A variance report is a planning document that compares budgeted amounts for expenses and revenue to actual results. This type of reporting can also show deviations between budgeted and forecasted results.
Conducting variance analysis can help your company take corrective measures when budgeting. Read on to view examples, learn how to write a report, and compare different types of variances.
Variance reporting allows businesses to pinpoint overspending and monitor cash flow overall. In the example below, ACME Corporation prepared an income variance report for the month ending in February 28, 2014. The company compared income and expenses during this period against a selected period.
The difference for each line item appears as both a number and percentage. Variance reporting lets the company know how it is performing in key areas and helps manage costs.
In the sample above, travel expenses represent a negative variance, exceeding the prior period’s costs by $78.87 or 371.85%. ACME Corporation should investigate the causes of increased travel spending and revise its budget or take corrective actions, if necessary.
Before you begin, you’ll need financial statements like your budget, income statement, or balance sheet to source budgeted and actual numbers.
Next, place the revenue and expense line items into separate sections. For example, your revenue section might include cost of goods sold (COGS), gross income, and net sales. The expenses section might consist of total operating expenses and operating income.
Prepare your variance report using four steps: Insert your actual revenue and expenses into your first column.
In the budget variance report above, ACME Corporation budgeted $6,500 for salary expenses, but the actual cost totaled $6,743.96. To calculate the dollar amount, you would subtract the budgeted amount from the actual cost:
$6,743.96 - $6,500 = $243.96
You would then calculate the variance percentage with the following formula:
(Actual results / budgeted results) -1 x 100
($6,743.96 / $6,500 ) -1 x 100 = 3.75%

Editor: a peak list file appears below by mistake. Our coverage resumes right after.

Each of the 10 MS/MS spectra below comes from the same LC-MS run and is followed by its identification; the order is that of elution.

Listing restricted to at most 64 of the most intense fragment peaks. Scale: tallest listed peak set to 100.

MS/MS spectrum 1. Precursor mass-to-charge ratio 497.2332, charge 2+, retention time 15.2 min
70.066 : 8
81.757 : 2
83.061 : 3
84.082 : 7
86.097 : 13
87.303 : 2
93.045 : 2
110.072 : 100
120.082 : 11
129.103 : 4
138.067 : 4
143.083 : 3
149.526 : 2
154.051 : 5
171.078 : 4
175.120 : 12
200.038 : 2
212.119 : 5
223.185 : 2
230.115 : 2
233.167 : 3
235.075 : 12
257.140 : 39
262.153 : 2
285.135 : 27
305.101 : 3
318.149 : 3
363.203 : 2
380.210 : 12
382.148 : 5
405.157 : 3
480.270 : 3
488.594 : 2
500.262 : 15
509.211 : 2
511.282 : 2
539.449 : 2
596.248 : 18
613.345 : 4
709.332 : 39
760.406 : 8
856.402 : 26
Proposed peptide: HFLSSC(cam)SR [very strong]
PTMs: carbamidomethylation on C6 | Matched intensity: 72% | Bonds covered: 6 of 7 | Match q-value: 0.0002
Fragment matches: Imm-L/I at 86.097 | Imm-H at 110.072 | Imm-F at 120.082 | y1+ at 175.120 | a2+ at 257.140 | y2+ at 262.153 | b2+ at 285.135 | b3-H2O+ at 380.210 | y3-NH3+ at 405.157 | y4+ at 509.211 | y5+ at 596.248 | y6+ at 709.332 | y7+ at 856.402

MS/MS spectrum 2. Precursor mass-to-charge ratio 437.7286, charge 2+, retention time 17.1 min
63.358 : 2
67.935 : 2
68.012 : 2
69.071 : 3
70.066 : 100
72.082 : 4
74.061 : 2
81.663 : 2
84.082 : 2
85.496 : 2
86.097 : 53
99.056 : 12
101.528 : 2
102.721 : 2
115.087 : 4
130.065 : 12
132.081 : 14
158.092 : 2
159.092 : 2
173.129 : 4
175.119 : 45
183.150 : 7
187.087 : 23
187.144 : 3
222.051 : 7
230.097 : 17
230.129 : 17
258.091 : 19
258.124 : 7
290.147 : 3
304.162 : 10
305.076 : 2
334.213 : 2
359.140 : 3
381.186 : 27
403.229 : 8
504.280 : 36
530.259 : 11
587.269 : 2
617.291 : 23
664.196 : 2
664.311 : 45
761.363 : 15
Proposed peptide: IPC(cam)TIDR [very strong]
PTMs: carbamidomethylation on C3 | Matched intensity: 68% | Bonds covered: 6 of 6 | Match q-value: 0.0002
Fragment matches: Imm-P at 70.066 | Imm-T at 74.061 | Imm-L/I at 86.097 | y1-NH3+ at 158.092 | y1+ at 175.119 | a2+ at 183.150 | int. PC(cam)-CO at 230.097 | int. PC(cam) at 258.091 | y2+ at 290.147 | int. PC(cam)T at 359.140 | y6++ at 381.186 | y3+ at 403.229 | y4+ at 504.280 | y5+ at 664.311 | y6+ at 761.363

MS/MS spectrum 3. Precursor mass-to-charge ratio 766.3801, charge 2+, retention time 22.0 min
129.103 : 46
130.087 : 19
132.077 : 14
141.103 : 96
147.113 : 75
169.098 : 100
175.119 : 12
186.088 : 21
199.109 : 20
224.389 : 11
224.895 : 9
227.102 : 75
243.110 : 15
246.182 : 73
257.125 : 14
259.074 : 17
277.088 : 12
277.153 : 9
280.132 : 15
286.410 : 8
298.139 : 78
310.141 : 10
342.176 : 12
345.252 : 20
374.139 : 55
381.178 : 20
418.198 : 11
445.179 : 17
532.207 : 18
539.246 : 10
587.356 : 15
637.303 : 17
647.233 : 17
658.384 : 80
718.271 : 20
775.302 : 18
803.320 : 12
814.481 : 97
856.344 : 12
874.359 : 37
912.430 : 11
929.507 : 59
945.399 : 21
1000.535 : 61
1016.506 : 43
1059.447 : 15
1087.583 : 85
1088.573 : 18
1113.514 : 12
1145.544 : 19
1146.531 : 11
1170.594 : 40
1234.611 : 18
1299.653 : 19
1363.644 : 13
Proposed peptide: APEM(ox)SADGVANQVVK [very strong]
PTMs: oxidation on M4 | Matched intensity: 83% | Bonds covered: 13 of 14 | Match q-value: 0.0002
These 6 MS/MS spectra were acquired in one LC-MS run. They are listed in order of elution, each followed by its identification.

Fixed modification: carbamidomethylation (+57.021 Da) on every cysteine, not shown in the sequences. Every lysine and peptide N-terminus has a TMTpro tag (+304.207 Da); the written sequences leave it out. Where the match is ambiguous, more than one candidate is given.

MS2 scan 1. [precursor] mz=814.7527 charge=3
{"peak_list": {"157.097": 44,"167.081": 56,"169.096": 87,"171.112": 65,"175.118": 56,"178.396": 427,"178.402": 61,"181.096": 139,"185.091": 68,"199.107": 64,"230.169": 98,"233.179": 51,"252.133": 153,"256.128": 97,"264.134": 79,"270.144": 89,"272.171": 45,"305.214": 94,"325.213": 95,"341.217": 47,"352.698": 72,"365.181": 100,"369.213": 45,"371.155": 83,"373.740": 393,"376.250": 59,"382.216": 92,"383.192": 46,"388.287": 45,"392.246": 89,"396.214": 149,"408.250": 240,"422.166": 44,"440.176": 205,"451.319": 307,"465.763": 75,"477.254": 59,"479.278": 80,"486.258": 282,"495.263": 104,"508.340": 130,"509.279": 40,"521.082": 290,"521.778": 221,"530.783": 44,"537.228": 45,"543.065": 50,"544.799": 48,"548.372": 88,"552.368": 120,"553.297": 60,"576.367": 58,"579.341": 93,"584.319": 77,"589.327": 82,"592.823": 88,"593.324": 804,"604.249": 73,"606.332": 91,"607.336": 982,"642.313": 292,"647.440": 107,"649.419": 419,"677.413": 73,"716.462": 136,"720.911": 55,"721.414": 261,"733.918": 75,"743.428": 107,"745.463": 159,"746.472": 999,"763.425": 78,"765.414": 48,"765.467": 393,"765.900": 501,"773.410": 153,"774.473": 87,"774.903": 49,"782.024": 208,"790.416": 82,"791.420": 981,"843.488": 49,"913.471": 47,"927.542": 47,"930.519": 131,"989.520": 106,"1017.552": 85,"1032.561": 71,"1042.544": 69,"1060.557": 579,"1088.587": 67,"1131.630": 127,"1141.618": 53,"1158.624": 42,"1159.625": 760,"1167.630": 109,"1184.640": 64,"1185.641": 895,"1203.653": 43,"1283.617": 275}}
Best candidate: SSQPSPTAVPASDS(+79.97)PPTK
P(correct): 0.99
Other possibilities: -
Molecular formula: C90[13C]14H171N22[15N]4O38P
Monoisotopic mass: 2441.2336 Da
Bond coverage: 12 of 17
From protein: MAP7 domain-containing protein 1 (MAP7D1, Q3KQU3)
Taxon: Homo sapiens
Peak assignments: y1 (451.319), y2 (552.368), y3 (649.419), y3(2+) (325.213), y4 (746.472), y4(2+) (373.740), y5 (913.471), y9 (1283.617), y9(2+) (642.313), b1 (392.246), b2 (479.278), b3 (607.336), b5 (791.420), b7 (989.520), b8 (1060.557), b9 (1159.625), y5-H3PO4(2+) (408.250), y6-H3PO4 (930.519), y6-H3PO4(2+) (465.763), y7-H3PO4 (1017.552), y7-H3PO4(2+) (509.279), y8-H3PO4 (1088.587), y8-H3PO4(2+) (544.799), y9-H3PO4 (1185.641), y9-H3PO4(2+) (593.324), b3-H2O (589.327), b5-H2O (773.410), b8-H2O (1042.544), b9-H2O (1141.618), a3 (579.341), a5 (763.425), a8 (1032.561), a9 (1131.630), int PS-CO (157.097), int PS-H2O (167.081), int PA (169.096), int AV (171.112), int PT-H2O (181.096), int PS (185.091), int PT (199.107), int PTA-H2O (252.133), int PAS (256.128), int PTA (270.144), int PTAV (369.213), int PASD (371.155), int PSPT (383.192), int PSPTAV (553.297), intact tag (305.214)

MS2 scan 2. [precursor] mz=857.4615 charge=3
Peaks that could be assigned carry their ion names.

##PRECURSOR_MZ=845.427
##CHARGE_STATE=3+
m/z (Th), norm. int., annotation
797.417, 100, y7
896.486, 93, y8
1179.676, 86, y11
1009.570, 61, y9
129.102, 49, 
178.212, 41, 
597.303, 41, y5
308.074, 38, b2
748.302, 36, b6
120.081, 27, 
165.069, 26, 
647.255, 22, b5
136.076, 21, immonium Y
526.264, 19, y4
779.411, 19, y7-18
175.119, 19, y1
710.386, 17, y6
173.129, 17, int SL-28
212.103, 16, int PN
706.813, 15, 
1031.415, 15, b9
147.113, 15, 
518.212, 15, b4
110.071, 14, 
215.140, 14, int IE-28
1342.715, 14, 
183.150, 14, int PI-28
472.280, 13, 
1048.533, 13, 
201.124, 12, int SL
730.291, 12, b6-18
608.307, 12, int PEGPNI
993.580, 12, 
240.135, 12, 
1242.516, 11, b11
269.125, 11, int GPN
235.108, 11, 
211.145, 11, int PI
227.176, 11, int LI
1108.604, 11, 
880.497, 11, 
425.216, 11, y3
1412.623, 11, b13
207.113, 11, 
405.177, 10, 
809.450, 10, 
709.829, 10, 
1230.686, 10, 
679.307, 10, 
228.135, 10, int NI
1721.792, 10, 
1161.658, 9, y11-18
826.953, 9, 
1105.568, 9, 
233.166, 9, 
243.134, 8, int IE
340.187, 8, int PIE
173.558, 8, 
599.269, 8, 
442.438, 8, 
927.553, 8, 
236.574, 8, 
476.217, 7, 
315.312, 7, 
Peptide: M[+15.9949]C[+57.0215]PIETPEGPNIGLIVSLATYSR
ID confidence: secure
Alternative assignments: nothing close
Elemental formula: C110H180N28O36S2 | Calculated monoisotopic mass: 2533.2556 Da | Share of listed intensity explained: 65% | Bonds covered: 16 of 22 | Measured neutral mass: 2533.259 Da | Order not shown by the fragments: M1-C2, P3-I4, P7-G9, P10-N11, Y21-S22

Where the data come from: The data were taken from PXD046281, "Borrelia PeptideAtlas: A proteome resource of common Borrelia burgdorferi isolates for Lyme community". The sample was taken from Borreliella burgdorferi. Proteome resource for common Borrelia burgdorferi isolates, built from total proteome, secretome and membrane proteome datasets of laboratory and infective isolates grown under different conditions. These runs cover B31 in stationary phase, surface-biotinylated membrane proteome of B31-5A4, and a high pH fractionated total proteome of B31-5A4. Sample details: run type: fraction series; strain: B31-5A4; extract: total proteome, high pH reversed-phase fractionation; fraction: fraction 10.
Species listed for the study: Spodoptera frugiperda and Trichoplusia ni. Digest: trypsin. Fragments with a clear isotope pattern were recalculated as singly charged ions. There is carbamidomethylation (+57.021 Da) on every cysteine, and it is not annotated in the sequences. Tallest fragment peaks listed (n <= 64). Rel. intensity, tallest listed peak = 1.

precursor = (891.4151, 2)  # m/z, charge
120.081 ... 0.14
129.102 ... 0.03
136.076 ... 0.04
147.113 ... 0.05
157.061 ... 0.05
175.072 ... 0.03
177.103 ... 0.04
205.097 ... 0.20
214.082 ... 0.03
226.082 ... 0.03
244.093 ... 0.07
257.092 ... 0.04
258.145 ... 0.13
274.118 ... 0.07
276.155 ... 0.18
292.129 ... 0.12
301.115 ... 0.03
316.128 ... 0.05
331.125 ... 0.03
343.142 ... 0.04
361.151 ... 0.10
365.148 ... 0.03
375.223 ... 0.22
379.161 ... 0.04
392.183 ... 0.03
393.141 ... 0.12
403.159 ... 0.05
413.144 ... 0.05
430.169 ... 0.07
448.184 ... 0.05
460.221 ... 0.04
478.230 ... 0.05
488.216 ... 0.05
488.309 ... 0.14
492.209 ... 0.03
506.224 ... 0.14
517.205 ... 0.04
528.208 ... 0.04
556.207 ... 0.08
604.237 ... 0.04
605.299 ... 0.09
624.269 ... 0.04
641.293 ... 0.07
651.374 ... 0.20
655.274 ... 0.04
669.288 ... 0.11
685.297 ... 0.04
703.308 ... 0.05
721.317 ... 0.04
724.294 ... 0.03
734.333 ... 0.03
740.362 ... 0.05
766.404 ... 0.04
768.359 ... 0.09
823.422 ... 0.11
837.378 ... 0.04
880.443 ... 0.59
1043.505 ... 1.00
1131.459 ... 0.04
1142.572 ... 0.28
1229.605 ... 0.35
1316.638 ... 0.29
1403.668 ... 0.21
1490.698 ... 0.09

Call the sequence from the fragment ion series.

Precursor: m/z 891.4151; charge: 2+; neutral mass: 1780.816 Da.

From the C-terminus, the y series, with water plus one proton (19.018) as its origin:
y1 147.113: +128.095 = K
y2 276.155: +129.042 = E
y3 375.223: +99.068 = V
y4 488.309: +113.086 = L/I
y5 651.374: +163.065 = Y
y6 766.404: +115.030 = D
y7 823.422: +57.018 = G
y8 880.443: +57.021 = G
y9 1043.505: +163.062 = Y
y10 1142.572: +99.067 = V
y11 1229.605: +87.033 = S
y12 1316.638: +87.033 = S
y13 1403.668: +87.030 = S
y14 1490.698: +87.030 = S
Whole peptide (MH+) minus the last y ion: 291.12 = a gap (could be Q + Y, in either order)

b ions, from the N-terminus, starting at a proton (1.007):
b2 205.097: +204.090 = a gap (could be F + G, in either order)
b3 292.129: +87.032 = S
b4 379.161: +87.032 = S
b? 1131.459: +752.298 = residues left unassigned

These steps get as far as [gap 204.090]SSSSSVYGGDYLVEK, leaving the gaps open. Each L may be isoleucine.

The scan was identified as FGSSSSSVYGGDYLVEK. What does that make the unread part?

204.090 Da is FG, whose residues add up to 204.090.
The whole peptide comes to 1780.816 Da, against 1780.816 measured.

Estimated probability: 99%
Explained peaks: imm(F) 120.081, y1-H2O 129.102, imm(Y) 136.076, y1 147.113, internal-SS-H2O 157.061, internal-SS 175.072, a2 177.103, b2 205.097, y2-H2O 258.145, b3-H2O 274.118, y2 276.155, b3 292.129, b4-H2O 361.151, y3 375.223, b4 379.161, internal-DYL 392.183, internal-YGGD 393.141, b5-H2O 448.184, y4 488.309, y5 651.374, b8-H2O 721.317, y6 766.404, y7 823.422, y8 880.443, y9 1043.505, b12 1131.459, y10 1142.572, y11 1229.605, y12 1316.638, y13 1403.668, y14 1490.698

In this case, you’re 3.75% over budget for salary expenses, an example of negative variance.
Also known as favorable variance, positive variances occur when actual revenue is higher than forecasted and expenses are lower than forecasted. Positive variances also indicate lower manufacturing costs or operating expenses than the budgeted amount.
Negative variances indicate a budget shortfall, where costs come in higher than initially forecasted or when revenue is lower than expected.
There are four main categories of variance:
Direct labor variance:
Direct labor variance describes a scenario where the actual labor cost differs from the expected or standard rate. It can also refer to labor efficiency variance, where the number of units produced in a standard hour of labor differs from actual performance.
Direct material variance:
One example of this type of deviation includes purchase price variance, where the expected cost of raw materials differs from the actual price. A second example includes material yield variance, where a discrepancy emerges between the expected and actual quantity of materials required for a standard number of units produced.
Overhead spending variance:
Discrepancies in overhead costs could stem from changes in fixed and variable overhead expenses. Fixed overhead costs can include recurring expenses, like mortgage payments and property taxes. Variable overhead costs include emergency equipment repairs, energy expenses, or raw material costs.
Sales deviations include sales price variance and sales volume variance, where a company makes sales at a price or volume either lower or higher than expected. Analyzing these differences helps businesses evaluate market conditions and optimize business decisions.
What is the difference between predetermined and ad hoc variance reports?
Predetermined variance reports show deviations between budgeted income and expenses and actual amounts. Companies run these reports on a monthly, quarterly, or yearly basis.
Ad hoc variance reports analyze anomalies in numbers as needed, showing deviations in real time. Accountants might run these in emergencies or on a daily, weekly, or monthly schedule.
How do I reduce budget variances?
Businesses can reduce unfavorable variances by taking the following steps:
Identify where the discrepancy originated. Through variance reporting and analysis, your company can determine where the deviation occurred – for example, in the direct materials cost line item under operating expenses.
Determine when the discrepancy occurred. For example, timing variances might occur due to late invoices or early payments. Generally, the next financial period will reverse this temporary variance.
Investigate why the discrepancy occurred. In the direct materials variance example, determine the cause for the pricing change: has the standard purchase price fluctuated? Are the raw materials yielding fewer units than anticipated?
Take corrective measures to prevent future discrepancies. This could mean finding cheaper alternatives to raw materials used in production, or shifting your budget to reflect new standards in direct labor costs.
Is there a way to automate variance reporting?
You can improve your business finances with accounting software. In addition to automating variance reporting, a basic accounting system can help improve revenue and expense tracking with accounts payable, accounts receivable, and general ledger modules.